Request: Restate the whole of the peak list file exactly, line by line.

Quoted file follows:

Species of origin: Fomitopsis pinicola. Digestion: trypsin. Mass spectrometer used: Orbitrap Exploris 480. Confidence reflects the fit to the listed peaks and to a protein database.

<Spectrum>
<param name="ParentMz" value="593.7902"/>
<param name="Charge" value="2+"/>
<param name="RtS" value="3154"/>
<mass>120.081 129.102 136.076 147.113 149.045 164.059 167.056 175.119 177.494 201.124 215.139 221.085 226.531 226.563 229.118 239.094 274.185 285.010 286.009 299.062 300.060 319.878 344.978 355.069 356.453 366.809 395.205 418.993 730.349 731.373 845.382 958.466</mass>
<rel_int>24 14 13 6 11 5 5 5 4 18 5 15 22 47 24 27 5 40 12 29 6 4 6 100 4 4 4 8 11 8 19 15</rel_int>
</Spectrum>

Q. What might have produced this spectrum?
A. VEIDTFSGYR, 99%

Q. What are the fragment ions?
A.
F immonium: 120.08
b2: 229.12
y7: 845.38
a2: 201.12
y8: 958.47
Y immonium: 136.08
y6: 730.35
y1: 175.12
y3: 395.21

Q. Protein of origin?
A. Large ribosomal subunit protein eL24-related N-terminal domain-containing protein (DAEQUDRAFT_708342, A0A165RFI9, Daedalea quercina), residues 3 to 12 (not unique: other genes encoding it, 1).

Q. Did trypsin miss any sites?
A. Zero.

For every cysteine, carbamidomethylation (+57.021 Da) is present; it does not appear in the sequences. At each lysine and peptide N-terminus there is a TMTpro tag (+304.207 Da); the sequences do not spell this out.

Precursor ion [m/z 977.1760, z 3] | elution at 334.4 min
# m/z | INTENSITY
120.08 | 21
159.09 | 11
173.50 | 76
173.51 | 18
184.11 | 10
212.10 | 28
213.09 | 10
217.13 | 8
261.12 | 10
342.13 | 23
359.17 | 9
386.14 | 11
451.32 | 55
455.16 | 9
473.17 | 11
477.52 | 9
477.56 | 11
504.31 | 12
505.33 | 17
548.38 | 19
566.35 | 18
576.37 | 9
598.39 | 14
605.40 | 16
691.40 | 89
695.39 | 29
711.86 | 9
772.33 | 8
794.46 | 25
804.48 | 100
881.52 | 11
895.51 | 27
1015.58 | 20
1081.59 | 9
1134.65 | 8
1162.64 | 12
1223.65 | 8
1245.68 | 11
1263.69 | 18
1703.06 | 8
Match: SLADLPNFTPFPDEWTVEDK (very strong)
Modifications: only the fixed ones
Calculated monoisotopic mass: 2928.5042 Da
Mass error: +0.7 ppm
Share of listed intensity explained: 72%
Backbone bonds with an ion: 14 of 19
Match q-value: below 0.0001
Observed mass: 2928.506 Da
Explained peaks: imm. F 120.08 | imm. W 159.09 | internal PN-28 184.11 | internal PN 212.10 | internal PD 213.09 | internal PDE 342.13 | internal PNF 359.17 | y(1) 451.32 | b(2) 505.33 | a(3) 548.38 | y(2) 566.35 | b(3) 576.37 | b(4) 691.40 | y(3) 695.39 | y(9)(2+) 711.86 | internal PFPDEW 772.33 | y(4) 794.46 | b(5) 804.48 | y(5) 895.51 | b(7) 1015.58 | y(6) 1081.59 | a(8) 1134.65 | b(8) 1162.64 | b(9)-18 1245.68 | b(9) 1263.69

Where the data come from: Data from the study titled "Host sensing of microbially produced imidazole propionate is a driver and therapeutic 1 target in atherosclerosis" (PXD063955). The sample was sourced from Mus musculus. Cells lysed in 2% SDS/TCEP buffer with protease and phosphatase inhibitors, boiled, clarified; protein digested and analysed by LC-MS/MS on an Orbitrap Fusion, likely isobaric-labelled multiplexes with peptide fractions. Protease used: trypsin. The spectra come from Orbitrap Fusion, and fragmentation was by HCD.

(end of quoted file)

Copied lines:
Species of origin: Fomitopsis pinicola. Digestion: trypsin. Mass spectrometer used: Orbitrap Exploris 480. Confidence reflects the fit to the listed peaks and to a protein database.

<Spectrum>
<param name="ParentMz" value="593.7902"/>
<param name="Charge" value="2+"/>
<param name="RtS" value="3154"/>
<mass>120.081 129.102 136.076 147.113 149.045 164.059 167.056 175.119 177.494 201.124 215.139 221.085 226.531 226.563 229.118 239.094 274.185 285.010 286.009 299.062 300.060 319.878 344.978 355.069 356.453 366.809 395.205 418.993 730.349 731.373 845.382 958.466</mass>
<rel_int>24 14 13 6 11 5 5 5 4 18 5 15 22 47 24 27 5 40 12 29 6 4 6 100 4 4 4 8 11 8 19 15</rel_int>
</Spectrum>

Q. What might have produced this spectrum?
A. VEIDTFSGYR, 99%

Q. What are the fragment ions?
A.
F immonium: 120.08
b2: 229.12
y7: 845.38
a2: 201.12
y8: 958.47
Y immonium: 136.08
y6: 730.35
y1: 175.12
y3: 395.21

Q. Protein of origin?
A. Large ribosomal subunit protein eL24-related N-terminal domain-containing protein (DAEQUDRAFT_708342, A0A165RFI9, Daedalea quercina), residues 3 to 12 (not unique: other genes encoding it, 1).

Q. Did trypsin miss any sites?
A. Zero.

For every cysteine, carbamidomethylation (+57.021 Da) is present; it does not appear in the sequences. At each lysine and peptide N-terminus there is a TMTpro tag (+304.207 Da); the sequences do not spell this out.

Precursor ion [m/z 977.1760, z 3] | elution at 334.4 min
# m/z | INTENSITY
120.08 | 21
159.09 | 11
173.50 | 76
173.51 | 18
184.11 | 10
212.10 | 28
213.09 | 10
217.13 | 8
261.12 | 10
342.13 | 23
359.17 | 9
386.14 | 11
451.32 | 55
455.16 | 9
473.17 | 11
477.52 | 9
477.56 | 11
504.31 | 12
505.33 | 17
548.38 | 19
566.35 | 18
576.37 | 9
598.39 | 14
605.40 | 16
691.40 | 89
695.39 | 29
711.86 | 9
772.33 | 8
794.46 | 25
804.48 | 100
881.52 | 11
895.51 | 27
1015.58 | 20
1081.59 | 9
1134.65 | 8
1162.64 | 12
1223.65 | 8
1245.68 | 11
1263.69 | 18
1703.06 | 8
Match: SLADLPNFTPFPDEWTVEDK (very strong)
Modifications: only the fixed ones
Calculated monoisotopic mass: 2928.5042 Da
Mass error: +0.7 ppm
Share of listed intensity explained: 72%
Backbone bonds with an ion: 14 of 19
Match q-value: below 0.0001
Observed mass: 2928.506 Da
Explained peaks: imm. F 120.08 | imm. W 159.09 | internal PN-28 184.11 | internal PN 212.10 | internal PD 213.09 | internal PDE 342.13 | internal PNF 359.17 | y(1) 451.32 | b(2) 505.33 | a(3) 548.38 | y(2) 566.35 | b(3) 576.37 | b(4) 691.40 | y(3) 695.39 | y(9)(2+) 711.86 | internal PFPDEW 772.33 | y(4) 794.46 | b(5) 804.48 | y(5) 895.51 | b(7) 1015.58 | y(6) 1081.59 | a(8) 1134.65 | b(8) 1162.64 | b(9)-18 1245.68 | b(9) 1263.69

Where the data come from: Data from the study titled "Host sensing of microbially produced imidazole propionate is a driver and therapeutic 1 target in atherosclerosis" (PXD063955). The sample was sourced from Mus musculus. Cells lysed in 2% SDS/TCEP buffer with protease and phosphatase inhibitors, boiled, clarified; protein digested and analysed by LC-MS/MS on an Orbitrap Fusion, likely isobaric-labelled multiplexes with peptide fractions. Protease used: trypsin. The spectra come from Orbitrap Fusion, and fragmentation was by HCD.